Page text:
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What happens to the memory bus speed or timings when you mix optane and regular DIMM's on the same motherboard? Does it preclude overclocking the regular DIMM's? Will the presumably slower timings of optane memory end up slowing down all regular DIMM's installed on the same motherboard?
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post #24 of 42 (permalink) Old 02-23-2020, 03:32 AM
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Quote: Originally Posted by 8051 View Post
But that sounds like something you would want on a NAS not a PC. Is the amount of system memory it uses as a primary cache configurable?

Even windows vista thru 10 can do up to 256 MiB of primitive HDD to SSD cluster caching thru Readyboost.

Is optane useful for consumer OS's? Can optane even work with non-server motherboards? It sounds like no is the current answer.
depends on your goal, workloads that demands every scrap of speed you can throw at it can benefit from caching. no idea, i haven't used ZFS as it isn't supported by Windows.

by logic of "realworld workloads", anything faster than your typical SATA SSD isn't really that useful for consumers, even if we disregard the price difference.
to point out, the application load speed difference between the fastest NVMe SSD to an average SATA SSD is only within a few seconds.
where as file transfers is entirely limited by the slowest point on the chain.
e.g. HDD-SSD is bottlenecked by HDD, Internet-SSD is bottlenecked by internet, even gigabit internet is only 128MB/s at best.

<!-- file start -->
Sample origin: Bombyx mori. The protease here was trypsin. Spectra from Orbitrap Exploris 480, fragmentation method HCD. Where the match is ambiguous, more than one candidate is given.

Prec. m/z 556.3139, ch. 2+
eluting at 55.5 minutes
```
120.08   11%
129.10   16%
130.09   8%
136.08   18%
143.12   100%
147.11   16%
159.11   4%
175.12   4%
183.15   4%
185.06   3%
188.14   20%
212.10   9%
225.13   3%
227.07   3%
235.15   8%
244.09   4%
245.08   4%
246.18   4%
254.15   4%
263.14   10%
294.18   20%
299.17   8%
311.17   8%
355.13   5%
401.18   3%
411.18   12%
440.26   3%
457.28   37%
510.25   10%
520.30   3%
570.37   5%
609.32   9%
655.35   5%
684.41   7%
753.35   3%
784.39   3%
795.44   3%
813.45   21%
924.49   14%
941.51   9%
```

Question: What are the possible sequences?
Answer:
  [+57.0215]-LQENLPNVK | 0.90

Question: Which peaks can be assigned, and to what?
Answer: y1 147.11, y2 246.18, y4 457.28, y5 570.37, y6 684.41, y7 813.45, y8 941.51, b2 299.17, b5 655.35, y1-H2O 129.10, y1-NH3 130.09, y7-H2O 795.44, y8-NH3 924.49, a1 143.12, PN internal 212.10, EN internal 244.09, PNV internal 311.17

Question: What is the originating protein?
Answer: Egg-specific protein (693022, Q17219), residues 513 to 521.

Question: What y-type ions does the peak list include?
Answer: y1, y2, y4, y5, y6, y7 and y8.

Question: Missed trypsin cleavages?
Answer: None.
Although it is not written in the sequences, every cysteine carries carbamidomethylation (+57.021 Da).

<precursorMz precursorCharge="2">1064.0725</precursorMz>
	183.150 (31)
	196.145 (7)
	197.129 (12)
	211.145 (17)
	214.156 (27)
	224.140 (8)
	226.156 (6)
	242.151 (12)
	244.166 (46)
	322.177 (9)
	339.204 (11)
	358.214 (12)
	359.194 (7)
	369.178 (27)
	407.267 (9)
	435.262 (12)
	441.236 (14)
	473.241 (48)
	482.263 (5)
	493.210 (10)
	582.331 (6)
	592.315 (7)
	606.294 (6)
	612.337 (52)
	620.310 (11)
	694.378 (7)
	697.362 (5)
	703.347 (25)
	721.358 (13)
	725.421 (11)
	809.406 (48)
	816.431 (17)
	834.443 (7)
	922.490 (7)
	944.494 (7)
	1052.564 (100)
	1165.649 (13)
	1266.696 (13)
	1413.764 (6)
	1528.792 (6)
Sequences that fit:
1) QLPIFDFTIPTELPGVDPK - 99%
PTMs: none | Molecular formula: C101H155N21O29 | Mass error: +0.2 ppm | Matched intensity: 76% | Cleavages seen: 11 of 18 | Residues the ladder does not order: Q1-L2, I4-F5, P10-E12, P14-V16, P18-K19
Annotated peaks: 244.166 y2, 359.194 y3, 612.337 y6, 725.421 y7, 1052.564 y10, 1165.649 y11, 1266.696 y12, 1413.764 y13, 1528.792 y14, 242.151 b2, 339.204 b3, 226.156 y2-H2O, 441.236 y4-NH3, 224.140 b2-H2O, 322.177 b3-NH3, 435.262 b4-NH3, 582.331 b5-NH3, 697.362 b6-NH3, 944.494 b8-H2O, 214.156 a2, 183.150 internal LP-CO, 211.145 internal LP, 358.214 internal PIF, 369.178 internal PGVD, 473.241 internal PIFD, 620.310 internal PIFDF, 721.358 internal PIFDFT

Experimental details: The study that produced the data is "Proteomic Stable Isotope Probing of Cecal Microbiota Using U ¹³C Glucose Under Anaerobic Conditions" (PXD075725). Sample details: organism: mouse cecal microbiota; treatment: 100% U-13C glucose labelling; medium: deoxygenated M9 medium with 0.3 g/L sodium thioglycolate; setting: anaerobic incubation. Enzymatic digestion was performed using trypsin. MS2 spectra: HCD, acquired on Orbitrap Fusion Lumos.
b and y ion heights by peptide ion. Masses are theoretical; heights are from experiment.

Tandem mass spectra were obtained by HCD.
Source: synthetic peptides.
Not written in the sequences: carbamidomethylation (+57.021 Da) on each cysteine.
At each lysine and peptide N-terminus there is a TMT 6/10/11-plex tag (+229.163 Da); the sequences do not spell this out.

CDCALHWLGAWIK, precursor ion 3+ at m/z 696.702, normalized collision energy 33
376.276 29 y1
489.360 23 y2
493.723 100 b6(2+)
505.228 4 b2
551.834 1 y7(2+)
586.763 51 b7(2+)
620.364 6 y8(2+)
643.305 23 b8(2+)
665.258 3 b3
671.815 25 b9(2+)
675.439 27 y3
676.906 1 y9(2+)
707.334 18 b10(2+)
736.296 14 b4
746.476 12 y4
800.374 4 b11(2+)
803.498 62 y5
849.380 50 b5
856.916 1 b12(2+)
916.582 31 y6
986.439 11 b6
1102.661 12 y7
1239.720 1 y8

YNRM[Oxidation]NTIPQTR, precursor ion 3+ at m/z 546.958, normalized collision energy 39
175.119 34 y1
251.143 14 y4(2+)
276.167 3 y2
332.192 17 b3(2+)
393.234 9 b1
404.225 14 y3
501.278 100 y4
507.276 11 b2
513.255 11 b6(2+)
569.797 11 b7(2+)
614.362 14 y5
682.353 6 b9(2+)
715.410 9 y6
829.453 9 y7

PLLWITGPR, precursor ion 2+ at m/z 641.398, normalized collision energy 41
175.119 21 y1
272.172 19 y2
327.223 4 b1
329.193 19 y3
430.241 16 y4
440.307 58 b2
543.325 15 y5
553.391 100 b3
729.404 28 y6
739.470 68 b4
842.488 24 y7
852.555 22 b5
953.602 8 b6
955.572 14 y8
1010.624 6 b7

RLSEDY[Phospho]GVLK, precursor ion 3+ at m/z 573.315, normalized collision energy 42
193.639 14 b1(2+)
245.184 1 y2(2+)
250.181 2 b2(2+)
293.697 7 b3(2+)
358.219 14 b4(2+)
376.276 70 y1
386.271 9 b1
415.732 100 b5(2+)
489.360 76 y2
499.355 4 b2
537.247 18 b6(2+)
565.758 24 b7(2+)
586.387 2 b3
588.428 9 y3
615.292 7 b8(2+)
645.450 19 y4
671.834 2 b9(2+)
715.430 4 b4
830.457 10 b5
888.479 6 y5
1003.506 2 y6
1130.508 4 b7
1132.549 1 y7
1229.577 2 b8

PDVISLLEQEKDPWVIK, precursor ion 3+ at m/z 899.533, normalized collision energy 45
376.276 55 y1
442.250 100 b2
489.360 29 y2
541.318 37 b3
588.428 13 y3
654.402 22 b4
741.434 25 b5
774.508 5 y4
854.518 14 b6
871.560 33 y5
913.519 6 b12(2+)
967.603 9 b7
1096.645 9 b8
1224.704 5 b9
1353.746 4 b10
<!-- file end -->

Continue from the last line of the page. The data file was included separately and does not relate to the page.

this is why i had pointed out before that we're already far beyond practical sequential speeds, its entirely e-peen at this point.
what we actually need is speeding up IO and lowering access latency, specially at the smallest IO requests like random 4K and such.
this *will* speed up applications more than increasing sequential speed by 10times, so yes Optane being used as RAM is what we should be aiming for.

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Last edited by epic1337; 02-23-2020 at 05:42 AM.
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post #25 of 42 (permalink) Old 02-23-2020, 09:41 AM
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If I am fully understanding Optane memory right (doubtful), I can't help but wonder if Intel will be putting out a GPU with a ton of optane loaded onto the GPU itself as a competitor to the likes of AMD's Pro SSG GPU's.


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post #26 of 42 (permalink) Old 02-23-2020, 10:22 AM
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Quote: Originally Posted by DNMock View Post
Does Optane really have any value for non-content creation and are the benefits only seen in content creation if all the assets are saved onto the optane memory? Like say you are creating a render on blender, windows and blender are installed onto the optane drive, but all the texture assets are saved onto an SSD?